Illumination and shape-from-shading: Shading is a strong cue to recover fine details such as wrinkles. Most shape-from-shading approaches focus on adding detail to static objects. Here, we perform shape-from-shading at every frame, obtaining frame-wise partial 3D normal fields that are then fused in T-pose space for final reconstruction. ; for every incoming frame, we unpose the 3D normal fields, and optimize the vertices of the 3D reconstruction to match the unposed normals.

Efficient texture stitching: Seamless stitching of partial textures from different camera views is challenging even for static objects. For moving articulated objects the problem is even more difficult. Seamless stitching of partial textures from different camera views is particulary hard for moving articulated objects.Typical problems are artifacts at the boundary regions due to miss-registrations misregistrations. One option is to compute the mean or the median of partial textures from every frame, which results in blurry textures. A more sophisticated alternative is to assign the RGB value of one the views to each texture pixel (texel), while preserving spatial smoothness. To prevent blurry textures, one typically assigns the RGB value of one the views to each texture pixel (texel), while preserving spatial smoothness. Such assignment problem can be formulated as a multi-labeling assignment, where number possible labels grows with the number of views. Consequently, the computational time and memory becomes intractable for our problem where we merge frames. Hence, we rephrase the problem into a binary labeling problem for a large number of labels – we define a novel texture update energy function which can be minimized efficiently with a graph cut for every new incoming view. Specifically, we decide for every texel whether it should be updated with the incoming view or not. This results in sharp textures with less artifacts at the boundaries.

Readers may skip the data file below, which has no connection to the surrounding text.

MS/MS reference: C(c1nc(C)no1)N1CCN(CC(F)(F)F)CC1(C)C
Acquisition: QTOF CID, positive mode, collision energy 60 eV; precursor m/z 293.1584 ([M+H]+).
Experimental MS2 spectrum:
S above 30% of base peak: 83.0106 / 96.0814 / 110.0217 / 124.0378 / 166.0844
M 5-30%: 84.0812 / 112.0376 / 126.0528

Semantic texture stitching: Aside from stitching artifacts, texture spilling is another common problem. For example texture that corresponds to the clothing often floods into the skin region. To minimize spilling we add an additional semantic term into the texture update energy. The term penalizes updating a texel with an RGB value that is unlikely under a part-based appearance distribution. To obtain part appearance models, we compute a semantic segmentation [31] of the person for every frame and fuse it into the texture (Fig. 3